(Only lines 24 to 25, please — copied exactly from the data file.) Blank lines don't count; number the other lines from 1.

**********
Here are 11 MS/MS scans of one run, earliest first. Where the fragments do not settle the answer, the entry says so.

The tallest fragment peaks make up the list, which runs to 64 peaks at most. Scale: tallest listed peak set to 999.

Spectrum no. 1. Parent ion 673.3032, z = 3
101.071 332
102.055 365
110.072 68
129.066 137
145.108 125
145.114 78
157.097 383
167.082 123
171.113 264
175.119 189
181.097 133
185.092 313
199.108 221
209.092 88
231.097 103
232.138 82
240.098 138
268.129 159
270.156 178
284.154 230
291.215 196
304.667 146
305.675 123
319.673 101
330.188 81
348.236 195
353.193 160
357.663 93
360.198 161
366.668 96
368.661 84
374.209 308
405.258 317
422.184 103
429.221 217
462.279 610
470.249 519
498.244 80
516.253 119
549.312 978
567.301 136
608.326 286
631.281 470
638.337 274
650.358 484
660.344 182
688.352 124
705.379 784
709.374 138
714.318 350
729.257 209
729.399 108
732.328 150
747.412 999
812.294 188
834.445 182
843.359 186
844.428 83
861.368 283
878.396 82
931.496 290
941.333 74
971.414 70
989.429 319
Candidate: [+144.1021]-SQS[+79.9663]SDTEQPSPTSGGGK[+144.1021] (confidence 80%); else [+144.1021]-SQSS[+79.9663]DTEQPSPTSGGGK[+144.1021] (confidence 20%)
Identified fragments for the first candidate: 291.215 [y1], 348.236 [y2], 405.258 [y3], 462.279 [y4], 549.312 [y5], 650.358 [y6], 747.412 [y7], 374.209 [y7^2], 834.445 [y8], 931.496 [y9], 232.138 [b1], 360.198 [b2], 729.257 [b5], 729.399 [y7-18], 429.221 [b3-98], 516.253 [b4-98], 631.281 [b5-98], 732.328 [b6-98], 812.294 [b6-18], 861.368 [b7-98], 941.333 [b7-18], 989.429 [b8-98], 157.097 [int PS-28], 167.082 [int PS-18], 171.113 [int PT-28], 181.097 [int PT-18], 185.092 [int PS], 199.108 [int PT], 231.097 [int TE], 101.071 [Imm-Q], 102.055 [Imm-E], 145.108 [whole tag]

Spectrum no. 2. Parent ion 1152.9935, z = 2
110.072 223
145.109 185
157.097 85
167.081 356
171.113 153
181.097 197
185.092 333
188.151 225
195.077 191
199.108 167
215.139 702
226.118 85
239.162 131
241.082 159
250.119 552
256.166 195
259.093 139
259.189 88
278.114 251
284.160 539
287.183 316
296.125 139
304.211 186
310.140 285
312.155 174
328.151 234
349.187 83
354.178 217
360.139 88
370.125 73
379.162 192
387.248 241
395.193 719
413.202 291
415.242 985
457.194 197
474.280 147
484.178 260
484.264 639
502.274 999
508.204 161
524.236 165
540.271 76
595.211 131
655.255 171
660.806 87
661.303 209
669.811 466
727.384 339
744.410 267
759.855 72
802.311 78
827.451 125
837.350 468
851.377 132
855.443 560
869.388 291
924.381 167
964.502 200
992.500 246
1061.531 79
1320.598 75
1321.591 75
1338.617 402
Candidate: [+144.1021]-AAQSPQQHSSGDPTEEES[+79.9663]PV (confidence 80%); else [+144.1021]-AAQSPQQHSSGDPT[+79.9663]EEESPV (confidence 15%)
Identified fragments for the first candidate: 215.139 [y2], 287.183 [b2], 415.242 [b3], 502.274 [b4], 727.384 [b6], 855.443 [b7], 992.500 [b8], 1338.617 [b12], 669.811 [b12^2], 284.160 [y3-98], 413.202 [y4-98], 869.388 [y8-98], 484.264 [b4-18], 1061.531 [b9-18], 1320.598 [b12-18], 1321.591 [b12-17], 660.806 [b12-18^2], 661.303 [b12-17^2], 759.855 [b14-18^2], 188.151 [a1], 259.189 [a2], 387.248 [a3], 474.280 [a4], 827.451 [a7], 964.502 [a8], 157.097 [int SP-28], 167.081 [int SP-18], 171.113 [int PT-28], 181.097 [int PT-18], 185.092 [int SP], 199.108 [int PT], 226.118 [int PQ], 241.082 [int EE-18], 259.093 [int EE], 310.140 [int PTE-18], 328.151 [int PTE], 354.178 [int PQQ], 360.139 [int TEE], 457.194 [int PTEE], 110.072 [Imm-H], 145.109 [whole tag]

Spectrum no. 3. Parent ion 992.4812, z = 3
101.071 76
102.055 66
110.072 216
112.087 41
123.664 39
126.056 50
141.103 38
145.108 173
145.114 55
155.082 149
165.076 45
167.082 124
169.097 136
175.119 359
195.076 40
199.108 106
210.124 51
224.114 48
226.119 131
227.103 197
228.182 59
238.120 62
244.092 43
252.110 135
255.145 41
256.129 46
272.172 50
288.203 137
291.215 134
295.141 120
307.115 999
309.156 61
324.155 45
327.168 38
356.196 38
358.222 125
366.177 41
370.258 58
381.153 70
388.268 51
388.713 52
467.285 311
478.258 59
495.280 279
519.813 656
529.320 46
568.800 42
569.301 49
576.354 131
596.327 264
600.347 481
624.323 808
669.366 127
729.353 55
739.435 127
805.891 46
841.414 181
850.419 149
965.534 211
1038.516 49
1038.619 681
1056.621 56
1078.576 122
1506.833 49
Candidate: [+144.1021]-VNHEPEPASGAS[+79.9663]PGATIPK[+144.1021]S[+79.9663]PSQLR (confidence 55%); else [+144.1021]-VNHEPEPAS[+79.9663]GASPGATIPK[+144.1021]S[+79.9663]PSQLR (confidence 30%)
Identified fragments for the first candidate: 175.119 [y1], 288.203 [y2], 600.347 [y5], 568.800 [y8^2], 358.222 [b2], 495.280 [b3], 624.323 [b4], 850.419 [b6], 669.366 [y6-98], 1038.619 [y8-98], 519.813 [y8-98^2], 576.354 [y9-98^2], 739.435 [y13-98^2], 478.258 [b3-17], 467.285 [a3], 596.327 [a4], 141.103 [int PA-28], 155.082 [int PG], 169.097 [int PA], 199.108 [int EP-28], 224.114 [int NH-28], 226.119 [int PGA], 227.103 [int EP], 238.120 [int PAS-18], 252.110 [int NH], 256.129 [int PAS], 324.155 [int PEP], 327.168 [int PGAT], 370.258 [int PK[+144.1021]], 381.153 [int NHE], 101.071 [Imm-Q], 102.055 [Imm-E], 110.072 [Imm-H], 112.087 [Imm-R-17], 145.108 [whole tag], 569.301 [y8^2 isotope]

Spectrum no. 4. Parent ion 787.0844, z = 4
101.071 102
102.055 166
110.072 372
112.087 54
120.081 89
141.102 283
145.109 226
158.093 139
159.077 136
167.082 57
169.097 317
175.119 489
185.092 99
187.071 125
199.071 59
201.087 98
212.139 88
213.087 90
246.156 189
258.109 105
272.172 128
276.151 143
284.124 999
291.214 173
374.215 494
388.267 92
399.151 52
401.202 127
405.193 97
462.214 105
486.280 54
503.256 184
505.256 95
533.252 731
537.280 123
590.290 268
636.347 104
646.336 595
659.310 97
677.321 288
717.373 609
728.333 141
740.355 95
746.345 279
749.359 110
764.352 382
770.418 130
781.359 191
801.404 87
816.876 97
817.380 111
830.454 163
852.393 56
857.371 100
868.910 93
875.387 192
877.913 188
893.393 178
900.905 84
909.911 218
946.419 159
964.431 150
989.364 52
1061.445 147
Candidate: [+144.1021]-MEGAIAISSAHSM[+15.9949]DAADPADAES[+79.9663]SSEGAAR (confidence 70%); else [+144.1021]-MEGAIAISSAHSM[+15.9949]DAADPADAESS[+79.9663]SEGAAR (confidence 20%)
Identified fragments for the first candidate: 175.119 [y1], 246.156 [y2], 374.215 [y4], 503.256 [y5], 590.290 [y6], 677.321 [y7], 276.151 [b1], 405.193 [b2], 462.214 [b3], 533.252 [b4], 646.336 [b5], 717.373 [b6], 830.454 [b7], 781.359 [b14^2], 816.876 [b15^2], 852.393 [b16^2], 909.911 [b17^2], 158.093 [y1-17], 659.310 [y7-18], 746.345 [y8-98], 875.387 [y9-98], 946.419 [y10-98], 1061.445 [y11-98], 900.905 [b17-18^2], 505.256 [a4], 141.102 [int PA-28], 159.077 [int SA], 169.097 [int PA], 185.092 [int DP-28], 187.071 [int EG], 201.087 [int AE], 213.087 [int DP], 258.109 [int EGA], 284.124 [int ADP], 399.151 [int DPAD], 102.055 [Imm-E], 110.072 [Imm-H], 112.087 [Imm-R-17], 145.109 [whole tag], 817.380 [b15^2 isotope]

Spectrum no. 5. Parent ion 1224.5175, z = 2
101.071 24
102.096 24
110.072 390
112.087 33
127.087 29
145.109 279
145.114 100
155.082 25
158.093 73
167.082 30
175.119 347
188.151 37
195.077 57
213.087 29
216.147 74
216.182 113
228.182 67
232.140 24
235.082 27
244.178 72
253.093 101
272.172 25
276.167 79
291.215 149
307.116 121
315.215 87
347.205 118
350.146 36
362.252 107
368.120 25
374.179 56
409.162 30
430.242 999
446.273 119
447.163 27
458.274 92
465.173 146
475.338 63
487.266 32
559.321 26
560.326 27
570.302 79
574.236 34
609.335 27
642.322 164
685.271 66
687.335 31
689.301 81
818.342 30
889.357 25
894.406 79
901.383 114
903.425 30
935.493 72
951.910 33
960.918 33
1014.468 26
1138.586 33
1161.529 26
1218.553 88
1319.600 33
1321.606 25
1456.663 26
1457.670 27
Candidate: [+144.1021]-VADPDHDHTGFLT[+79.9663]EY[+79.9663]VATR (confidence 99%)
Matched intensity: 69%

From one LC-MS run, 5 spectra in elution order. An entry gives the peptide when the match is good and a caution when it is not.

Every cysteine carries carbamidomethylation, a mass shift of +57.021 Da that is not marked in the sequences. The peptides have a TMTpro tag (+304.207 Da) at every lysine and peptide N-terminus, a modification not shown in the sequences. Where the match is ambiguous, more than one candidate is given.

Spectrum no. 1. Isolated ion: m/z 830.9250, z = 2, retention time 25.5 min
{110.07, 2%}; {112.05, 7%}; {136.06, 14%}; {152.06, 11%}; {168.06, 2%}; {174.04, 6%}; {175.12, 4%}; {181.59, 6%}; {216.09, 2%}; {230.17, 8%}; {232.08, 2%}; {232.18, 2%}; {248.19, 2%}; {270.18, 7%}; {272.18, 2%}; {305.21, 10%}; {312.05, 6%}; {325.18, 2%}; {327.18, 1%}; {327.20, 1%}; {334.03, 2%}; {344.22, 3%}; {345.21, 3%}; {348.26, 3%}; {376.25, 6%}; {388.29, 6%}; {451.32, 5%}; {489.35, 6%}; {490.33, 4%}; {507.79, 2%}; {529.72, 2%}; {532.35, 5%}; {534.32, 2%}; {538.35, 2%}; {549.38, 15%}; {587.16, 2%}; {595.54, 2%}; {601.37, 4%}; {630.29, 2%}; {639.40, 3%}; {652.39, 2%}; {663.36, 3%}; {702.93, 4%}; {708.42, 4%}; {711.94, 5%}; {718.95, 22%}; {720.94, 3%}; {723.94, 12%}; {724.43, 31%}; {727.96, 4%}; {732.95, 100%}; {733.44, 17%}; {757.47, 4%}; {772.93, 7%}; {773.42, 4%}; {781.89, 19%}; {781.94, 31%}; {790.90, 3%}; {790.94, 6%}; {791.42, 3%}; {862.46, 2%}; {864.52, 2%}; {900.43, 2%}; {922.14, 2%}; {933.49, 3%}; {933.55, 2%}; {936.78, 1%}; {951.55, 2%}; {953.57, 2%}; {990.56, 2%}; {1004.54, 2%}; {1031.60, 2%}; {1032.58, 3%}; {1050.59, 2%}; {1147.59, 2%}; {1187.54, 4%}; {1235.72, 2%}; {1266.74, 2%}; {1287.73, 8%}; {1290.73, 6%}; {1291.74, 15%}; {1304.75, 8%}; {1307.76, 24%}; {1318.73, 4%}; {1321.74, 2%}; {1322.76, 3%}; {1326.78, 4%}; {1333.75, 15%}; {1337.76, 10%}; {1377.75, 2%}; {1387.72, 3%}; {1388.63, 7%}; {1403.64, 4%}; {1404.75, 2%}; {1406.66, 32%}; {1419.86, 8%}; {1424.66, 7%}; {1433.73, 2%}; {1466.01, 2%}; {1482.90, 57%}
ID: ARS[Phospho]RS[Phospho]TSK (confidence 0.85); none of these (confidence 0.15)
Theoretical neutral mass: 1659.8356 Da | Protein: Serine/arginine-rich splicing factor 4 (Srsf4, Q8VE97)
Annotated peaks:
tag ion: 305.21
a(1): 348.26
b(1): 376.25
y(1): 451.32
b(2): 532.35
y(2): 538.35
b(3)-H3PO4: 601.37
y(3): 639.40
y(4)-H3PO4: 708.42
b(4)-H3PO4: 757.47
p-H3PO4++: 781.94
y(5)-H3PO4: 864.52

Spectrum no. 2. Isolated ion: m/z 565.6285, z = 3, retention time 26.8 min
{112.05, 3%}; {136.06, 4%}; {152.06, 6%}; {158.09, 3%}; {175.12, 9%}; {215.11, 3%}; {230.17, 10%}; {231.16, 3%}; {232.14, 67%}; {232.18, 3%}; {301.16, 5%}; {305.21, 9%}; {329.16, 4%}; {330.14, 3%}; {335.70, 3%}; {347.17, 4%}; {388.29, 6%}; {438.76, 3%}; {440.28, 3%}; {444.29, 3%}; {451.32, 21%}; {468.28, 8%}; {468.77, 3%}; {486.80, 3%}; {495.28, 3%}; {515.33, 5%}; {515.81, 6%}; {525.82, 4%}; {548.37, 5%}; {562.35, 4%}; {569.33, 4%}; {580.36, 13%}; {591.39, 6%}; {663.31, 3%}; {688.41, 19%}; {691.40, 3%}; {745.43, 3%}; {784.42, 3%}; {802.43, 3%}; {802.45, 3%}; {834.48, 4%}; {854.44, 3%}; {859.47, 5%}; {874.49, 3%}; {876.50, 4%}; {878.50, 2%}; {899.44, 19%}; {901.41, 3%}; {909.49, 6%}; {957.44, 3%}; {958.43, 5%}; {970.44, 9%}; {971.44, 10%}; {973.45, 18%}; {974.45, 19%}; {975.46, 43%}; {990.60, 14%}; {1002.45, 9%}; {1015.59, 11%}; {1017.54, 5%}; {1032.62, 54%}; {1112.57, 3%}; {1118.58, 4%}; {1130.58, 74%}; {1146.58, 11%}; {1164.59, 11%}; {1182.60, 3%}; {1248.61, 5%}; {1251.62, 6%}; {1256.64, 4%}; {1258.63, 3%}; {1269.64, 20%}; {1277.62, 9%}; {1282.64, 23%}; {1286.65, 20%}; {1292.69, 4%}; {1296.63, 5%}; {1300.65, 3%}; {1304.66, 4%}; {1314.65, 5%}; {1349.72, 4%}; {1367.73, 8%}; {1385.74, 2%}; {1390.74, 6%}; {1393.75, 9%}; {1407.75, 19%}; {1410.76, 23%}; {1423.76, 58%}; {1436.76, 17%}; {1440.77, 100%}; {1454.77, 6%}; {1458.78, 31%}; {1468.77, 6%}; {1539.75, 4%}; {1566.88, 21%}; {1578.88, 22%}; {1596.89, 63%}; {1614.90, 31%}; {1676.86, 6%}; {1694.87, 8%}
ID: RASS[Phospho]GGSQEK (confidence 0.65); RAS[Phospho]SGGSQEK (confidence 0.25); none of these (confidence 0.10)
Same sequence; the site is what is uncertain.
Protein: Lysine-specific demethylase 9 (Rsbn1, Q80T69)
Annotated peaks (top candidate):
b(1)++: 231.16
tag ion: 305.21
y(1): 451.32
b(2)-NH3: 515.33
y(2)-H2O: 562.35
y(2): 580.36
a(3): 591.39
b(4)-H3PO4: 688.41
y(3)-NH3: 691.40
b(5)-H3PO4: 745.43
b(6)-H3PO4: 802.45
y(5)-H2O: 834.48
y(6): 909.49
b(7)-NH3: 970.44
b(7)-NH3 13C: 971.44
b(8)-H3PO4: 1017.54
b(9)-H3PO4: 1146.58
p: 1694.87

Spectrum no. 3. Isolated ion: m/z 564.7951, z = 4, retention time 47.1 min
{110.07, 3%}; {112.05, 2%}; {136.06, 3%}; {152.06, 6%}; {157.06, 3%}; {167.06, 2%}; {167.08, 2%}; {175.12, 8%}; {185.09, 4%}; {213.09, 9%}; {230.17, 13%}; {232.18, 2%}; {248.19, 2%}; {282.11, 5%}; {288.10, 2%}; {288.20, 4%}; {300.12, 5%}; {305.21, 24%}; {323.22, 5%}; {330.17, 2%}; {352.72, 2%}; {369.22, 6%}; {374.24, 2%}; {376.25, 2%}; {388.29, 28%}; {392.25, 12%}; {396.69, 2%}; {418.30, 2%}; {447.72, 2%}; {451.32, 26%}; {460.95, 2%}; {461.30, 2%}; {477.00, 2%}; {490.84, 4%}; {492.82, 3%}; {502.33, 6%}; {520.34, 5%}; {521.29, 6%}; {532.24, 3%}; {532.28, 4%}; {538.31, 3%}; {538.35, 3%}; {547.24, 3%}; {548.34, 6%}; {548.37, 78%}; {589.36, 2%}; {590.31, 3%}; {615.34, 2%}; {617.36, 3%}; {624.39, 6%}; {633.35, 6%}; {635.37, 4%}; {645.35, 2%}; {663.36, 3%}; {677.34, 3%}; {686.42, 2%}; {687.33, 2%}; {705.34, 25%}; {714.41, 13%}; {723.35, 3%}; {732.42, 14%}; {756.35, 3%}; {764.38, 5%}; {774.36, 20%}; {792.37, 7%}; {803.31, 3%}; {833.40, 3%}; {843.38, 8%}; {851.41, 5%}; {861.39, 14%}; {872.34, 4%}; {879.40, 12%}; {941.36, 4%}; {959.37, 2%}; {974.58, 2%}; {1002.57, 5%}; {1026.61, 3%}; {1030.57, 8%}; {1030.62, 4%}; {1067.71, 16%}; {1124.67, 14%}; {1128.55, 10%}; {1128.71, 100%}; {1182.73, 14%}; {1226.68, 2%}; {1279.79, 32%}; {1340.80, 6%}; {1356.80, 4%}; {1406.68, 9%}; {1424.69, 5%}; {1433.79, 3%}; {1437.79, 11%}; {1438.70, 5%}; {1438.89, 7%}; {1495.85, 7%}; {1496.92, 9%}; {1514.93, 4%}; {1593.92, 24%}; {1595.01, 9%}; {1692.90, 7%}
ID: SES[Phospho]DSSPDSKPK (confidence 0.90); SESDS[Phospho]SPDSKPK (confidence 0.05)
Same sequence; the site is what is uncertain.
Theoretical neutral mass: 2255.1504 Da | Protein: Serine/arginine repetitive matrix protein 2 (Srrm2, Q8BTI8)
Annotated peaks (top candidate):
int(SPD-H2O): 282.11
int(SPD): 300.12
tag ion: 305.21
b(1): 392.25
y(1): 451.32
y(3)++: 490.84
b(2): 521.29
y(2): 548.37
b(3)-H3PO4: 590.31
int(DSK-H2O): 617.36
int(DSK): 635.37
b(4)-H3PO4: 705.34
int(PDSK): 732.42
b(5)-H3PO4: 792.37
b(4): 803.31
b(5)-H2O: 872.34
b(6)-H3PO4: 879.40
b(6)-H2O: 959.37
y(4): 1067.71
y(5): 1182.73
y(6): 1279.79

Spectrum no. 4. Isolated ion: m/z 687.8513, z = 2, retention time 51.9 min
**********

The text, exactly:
291.215 196
304.667 146